Cultivate non-touring friends. Having outside interests is a great way to become part of a different sort of community back home and guards against loneliness at any stage of life. And while it’s common to feel that we don’t have anything in common with old friends from our pre-touring days, if there’s a mutual liking for one another, does that really matter?
Foster animals. Without a non-touring partner back home it’s almost impossible to have an animal share your life on a permanent basis, which is a shame because an animal around the house has been shown to be great news for both mental and physical health and preventing loneliness.
Fostering can be a wonderful way to have a dog or cat in your life when you’re home and means you do something really good for an animal in need. Most adoption centers take on foster cares, and generally vet bills are paid, meaning that you just supply food and love.
Have an exit strategy. Maybe you want to continue touring for as long as possible; maybe you want to take a long retirement in one place after a life of travelling; maybe something totally different appeals. Whatever the goal, it’s smart to think about how you’d like your later life to look.
Can a hobby turn into an income-producing skill? Would you like to take an open university course for an entirely unrelated job while you continue to make income on tour? Could you be a teacher or mentor to up and coming crew? Do you have transferable skills that could serve you in a different industry? Would your experience be valuable to an equipment manufacturer or rental company? There are many alternative futures available.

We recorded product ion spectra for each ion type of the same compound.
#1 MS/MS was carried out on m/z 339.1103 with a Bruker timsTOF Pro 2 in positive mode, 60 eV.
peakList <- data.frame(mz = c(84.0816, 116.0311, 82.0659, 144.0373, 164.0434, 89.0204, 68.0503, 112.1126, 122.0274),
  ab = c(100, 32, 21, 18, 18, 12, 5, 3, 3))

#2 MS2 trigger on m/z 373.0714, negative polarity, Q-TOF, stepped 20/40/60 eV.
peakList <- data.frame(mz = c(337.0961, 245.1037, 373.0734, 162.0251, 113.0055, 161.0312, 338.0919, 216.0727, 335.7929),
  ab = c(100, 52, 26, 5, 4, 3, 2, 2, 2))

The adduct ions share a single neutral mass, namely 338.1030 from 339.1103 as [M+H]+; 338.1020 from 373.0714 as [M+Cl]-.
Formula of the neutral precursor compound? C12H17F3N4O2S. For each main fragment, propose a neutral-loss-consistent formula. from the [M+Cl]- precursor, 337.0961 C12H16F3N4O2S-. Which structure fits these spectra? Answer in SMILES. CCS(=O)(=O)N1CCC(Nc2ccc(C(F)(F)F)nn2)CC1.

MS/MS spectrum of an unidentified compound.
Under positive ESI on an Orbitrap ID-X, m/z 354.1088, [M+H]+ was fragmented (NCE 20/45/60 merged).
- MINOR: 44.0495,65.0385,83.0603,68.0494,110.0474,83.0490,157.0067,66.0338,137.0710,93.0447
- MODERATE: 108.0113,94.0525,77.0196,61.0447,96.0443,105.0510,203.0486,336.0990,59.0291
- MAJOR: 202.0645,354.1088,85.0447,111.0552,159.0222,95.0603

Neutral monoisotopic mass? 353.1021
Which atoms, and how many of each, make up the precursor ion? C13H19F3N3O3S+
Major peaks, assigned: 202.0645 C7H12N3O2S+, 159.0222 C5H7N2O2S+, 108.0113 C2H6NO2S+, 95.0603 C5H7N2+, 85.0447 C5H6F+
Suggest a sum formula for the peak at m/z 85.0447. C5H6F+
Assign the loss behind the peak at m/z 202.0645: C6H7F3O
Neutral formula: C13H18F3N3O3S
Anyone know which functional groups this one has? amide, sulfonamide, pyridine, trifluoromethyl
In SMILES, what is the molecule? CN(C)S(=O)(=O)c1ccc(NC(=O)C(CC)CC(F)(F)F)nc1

Talk, listen and be there for each other. There have been too many suicides among our fellow roadcrew who have tragically found themselves in despair at their circumstances. Touring might be fun when things are going well, but an all-consuming lifestyle like ours can lead to identifying with our jobs so heavily that we don’t know who we are when we’re no longer “that.”
This, coupled with a lack of any sort of home life after being used to the ready-made community of the road, can have a terrible impact. Awareness of the issues that we might face and compassion towards those who are struggling does seem to be increasing, and that’s a great thing. We’re finally moving out of a culture that pretended this problem doesn’t exist – where we just acted like everything was fine until it very obviously wasn’t.
We can all help each other by being vigilant when it comes to mental health – both our own and that of our friends and colleagues – by doing things such as being observant of unusual or excessive behavour such as frequent angry outbursts and getting drunk/high every night and/or during the work day; asking how someone’s doing; being available to just listen if someone wants to talk (and opening up that possibility to them, because they probably won’t ask); and reaching out to former tour mates who you haven’t seen in a while.
All of this has the potential of making a tiny but crucial difference to someone’s outlook. Simply knowing that we’re not alone can save lives, especially when we come to the end of the road.